The team at Capitol Square Dental offers a variety of dental services from general dentistry to cosmetic procedures to restorative procedures and more. We also specialize in emergency dentistry. We understand that a dental emergency can happen at any time, so we are available- just call the office.

We are conveniently located at 212 South High Street in Columbus. We also have a location in Dublin. Our Columbus office hours are Tuesdays from 8:00 AM to 6:00 PM and Thursdays from 7:30 AM to 4:30 PM.

Emergency Dentistry FAQs

If you have any questions about dental emergencies, feel free to ask us. We will be happy to work with you and help you understand the various types of emergencies as well as the treatment options. Below are some of the most commonly asked questions.

  • Why do you need an emergency dentist?

    An emergency dentist is needed if you are experiencing uncontrollable pain, bleeding, and/or swelling or if you experience trauma to the face/mouth.

  • When does tooth decay become an emergency?

    Tooth decay becomes an emergency when you have uncontrollable pain, swelling, and/or bleeding along with it. However, proper oral care habits can help reduce your risk of tooth decay.

  • How do you know if you need to visit an emergency dentist?

    If you are experiencing uncontrollable tooth pain, swelling, and/or bleeding or if you experience trauma to the face/mouth, you need to see an emergency dentist.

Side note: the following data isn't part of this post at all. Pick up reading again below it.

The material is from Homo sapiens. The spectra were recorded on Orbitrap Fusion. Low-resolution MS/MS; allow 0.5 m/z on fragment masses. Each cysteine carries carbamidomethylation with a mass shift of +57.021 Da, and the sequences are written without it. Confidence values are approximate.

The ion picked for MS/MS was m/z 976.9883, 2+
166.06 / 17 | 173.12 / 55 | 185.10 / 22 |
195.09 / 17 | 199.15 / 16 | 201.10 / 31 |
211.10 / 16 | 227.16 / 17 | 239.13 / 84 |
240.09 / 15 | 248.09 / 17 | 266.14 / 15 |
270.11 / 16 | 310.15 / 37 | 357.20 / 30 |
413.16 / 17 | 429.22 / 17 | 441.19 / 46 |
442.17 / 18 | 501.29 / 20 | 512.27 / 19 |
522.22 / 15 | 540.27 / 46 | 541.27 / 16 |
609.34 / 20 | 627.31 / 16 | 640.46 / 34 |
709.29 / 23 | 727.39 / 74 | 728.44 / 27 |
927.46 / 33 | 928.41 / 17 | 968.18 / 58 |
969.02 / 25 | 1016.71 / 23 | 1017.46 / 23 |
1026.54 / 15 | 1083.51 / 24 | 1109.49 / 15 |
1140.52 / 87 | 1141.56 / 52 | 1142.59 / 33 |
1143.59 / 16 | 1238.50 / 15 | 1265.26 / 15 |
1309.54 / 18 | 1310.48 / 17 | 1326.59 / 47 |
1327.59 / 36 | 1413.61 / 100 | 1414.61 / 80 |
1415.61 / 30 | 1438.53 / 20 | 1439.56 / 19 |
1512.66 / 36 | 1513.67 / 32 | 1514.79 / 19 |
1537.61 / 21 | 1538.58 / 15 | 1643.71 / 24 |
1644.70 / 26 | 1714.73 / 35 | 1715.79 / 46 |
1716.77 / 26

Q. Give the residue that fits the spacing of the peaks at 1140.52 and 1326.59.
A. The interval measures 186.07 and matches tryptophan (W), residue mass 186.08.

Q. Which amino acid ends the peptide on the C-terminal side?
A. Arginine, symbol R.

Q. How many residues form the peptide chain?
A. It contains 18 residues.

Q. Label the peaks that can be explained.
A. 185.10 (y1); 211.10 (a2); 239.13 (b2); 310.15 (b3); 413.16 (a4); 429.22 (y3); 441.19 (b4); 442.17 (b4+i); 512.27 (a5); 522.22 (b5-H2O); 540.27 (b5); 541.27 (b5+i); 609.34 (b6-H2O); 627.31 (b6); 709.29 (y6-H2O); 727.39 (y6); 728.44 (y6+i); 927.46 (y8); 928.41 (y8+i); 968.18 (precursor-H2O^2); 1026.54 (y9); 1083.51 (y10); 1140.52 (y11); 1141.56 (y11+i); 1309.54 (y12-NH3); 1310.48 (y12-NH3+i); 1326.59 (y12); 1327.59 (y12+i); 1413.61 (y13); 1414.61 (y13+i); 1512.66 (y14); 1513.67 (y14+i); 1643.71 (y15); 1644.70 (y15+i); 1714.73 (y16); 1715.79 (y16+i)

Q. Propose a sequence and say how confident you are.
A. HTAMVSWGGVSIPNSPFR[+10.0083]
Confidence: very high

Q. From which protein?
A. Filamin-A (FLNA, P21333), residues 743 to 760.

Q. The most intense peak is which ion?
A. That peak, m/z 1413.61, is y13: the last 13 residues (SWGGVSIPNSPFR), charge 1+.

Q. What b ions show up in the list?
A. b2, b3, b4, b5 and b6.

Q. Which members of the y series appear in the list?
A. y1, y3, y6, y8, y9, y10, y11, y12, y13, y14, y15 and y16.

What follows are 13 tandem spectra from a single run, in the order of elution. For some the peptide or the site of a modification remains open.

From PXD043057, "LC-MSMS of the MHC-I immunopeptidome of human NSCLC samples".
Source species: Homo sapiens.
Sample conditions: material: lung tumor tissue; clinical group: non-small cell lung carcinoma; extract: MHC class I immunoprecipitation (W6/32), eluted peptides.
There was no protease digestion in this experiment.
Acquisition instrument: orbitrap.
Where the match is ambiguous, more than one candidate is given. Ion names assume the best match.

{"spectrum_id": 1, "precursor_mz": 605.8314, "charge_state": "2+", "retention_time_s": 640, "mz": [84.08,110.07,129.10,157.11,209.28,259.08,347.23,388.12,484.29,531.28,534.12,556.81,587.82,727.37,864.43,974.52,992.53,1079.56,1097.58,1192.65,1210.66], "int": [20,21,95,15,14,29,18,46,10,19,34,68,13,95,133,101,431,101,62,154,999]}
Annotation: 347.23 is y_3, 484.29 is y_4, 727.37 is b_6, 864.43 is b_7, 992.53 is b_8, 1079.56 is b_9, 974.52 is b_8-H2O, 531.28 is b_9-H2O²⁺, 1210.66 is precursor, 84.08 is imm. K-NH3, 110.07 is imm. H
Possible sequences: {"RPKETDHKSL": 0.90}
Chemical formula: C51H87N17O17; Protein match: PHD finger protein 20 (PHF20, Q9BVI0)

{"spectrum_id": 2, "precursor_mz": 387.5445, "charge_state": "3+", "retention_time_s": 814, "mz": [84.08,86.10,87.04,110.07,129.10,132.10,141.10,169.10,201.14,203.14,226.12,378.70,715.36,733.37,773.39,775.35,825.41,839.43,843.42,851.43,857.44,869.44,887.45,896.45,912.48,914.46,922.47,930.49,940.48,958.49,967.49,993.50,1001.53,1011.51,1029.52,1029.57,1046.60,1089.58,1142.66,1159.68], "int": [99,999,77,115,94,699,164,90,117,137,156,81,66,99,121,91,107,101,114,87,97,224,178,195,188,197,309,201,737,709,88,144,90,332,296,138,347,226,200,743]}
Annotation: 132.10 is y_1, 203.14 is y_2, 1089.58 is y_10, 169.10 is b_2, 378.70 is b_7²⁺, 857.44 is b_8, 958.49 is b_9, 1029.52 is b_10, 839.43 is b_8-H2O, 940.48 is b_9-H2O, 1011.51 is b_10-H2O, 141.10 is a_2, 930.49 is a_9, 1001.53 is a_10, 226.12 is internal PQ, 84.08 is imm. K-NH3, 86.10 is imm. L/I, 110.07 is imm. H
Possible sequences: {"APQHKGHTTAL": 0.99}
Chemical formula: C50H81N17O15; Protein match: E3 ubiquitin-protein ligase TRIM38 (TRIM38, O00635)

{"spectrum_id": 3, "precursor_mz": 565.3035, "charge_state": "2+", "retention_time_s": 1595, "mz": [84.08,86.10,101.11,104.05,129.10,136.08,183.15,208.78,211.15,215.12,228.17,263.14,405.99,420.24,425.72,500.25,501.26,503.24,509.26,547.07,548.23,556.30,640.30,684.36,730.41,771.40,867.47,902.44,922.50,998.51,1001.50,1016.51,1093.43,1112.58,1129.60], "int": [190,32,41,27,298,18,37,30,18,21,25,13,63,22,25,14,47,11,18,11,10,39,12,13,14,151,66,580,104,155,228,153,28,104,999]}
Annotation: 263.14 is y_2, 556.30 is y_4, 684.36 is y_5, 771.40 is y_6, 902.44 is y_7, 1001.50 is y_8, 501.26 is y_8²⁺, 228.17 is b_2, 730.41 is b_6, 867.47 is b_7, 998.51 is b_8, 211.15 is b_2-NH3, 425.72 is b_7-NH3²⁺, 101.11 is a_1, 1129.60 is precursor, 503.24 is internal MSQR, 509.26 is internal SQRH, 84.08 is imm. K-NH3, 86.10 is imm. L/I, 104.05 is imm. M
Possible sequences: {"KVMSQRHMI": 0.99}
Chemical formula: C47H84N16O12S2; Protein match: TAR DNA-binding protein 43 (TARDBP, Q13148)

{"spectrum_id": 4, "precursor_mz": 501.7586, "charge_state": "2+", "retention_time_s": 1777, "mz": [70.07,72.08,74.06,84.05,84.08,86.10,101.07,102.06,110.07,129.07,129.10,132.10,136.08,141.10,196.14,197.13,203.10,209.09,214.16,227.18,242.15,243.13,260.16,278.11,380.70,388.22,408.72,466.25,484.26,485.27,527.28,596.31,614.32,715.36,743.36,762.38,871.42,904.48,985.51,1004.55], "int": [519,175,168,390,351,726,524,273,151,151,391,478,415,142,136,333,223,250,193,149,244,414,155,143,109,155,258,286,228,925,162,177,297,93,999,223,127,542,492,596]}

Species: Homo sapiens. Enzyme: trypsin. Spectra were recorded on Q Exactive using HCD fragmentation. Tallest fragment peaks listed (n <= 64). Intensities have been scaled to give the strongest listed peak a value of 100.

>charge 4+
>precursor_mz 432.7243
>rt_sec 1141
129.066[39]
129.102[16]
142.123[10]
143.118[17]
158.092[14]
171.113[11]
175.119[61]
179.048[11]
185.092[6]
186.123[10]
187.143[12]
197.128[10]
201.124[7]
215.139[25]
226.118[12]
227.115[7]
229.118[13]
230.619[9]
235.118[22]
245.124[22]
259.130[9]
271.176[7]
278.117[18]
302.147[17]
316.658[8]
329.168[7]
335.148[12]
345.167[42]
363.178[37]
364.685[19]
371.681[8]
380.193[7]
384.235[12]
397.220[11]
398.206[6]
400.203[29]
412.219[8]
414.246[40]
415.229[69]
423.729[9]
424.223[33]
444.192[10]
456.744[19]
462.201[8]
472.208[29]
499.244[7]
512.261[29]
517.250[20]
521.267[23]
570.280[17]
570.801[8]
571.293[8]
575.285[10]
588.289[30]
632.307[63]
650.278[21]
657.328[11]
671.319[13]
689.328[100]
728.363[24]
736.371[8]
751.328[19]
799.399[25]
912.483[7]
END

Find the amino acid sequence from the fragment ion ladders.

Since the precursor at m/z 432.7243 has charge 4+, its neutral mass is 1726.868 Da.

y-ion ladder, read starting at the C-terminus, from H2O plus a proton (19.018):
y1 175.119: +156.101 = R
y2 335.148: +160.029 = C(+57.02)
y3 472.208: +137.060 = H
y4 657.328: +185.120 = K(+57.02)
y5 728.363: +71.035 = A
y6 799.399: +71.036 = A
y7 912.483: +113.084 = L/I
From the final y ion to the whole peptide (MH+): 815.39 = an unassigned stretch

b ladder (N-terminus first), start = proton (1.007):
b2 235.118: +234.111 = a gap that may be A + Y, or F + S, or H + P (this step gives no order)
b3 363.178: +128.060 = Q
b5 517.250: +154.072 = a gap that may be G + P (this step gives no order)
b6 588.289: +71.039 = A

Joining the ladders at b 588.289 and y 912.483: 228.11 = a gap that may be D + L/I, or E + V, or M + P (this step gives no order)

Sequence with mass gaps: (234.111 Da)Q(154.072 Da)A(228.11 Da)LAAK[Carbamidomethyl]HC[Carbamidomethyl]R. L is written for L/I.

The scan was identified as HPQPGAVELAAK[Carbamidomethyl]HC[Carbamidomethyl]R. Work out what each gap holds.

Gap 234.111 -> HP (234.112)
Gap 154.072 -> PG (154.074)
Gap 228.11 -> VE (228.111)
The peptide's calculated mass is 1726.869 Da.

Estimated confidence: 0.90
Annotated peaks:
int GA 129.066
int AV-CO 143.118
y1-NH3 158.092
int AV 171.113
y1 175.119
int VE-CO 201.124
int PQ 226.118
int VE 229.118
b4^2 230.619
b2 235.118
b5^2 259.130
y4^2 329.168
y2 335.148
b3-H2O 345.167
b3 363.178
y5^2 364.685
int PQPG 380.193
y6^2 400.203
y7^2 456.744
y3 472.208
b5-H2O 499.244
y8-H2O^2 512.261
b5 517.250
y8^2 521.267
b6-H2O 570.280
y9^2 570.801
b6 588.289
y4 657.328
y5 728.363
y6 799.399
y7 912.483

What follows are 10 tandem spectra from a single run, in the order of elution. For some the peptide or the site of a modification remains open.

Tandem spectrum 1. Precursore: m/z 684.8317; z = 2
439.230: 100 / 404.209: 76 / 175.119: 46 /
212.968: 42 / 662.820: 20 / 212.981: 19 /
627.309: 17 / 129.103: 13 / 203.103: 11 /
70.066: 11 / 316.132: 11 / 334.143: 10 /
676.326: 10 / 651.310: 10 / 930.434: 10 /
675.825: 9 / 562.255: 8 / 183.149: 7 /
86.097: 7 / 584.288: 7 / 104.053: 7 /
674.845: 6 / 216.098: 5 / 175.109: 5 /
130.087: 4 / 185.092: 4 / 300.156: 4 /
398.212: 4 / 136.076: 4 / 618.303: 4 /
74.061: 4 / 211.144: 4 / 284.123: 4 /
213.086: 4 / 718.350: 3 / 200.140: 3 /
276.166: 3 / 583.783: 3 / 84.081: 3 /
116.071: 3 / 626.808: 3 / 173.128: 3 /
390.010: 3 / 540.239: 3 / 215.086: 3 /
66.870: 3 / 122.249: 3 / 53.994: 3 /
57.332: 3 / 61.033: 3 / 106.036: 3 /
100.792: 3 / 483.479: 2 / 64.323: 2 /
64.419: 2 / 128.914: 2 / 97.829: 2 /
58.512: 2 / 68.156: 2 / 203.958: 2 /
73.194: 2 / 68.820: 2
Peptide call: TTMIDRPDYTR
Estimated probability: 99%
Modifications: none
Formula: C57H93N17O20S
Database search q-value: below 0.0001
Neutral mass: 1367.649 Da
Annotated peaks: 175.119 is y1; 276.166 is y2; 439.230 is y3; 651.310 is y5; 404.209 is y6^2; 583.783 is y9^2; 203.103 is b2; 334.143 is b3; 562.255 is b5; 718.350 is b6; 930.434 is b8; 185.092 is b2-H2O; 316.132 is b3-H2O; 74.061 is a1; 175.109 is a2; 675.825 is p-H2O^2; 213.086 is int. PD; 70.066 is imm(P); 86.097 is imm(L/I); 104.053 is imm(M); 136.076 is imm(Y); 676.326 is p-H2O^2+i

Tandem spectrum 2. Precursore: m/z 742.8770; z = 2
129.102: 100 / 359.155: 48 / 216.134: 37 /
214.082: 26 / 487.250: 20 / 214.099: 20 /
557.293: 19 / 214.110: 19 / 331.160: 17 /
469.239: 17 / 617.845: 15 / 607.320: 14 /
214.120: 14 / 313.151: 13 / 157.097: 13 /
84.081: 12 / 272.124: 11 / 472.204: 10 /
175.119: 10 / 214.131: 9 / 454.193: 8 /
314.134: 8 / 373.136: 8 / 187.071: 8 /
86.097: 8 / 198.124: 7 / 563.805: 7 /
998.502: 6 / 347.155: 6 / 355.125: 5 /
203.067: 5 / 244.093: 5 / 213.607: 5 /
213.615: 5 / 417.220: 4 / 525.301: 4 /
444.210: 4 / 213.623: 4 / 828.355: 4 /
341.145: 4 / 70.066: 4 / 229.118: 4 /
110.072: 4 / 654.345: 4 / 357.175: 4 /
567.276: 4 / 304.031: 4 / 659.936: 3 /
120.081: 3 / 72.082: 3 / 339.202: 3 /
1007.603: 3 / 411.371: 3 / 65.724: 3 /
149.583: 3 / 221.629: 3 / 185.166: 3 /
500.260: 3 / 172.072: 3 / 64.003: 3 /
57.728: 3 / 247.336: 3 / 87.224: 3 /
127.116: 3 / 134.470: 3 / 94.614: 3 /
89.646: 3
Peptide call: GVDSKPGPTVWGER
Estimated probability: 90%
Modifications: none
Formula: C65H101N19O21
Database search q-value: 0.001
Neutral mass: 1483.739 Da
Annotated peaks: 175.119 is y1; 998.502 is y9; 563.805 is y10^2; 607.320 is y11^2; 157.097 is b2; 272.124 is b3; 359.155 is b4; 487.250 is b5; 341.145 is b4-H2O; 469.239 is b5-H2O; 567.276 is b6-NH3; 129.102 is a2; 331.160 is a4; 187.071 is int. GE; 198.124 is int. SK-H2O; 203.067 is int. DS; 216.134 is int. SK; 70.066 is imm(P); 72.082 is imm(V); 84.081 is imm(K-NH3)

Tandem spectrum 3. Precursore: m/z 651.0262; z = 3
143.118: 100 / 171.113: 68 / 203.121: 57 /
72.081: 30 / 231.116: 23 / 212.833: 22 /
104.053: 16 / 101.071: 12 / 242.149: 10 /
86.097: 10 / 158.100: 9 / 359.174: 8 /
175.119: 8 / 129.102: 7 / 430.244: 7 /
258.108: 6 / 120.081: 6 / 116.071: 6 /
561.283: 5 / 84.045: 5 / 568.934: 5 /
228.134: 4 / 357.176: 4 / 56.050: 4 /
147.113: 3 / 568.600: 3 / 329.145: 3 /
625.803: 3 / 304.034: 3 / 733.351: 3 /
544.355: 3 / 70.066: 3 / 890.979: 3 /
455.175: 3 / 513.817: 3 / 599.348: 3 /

• What if a broken tooth won't stop bleeding?

    If you have a broken tooth that will not stop bleeding, start by gently biting down on a cotton ball or gauze pad. Then, contact the clinic to get an emergency appointment and get to us as soon as possible.

  • How can I prevent dental emergencies?

    While you can't 100% prevent dental emergencies, there are a few things you can do to reduce your risk. This includes practicing proper oral hygiene and visiting the dentist twice yearly. You should also wear a mouthguard when playing contact sports or if you are susceptible to bruxism.

  • What do I do if my tooth pain is unbearable?

    If your tooth pain is unbearable, contact the dentist right away. We will discuss your symptoms and determine if you need emergency treatment. If so, we'll get you in as quickly as possible. If it is not an emergency, we'll still schedule an appointment, just not immediately.

  • What will a dentist do in an emergency?

    In the case of a dental emergency, the dentist will first get your pain, bleeding, and/or swelling under control. Once this is done, we will examine your mouth to determine the cause of the emergency. Then, treatment will be determined. In some cases, treatment can be completed on the same day.

  • Is a tooth abscess an emergency?

    A dental abscess is a pimple-like pus-filled spot along the gumline. An abscess is an emergency because if left untreated, it could spread to other parts of your body and could be life-threatening.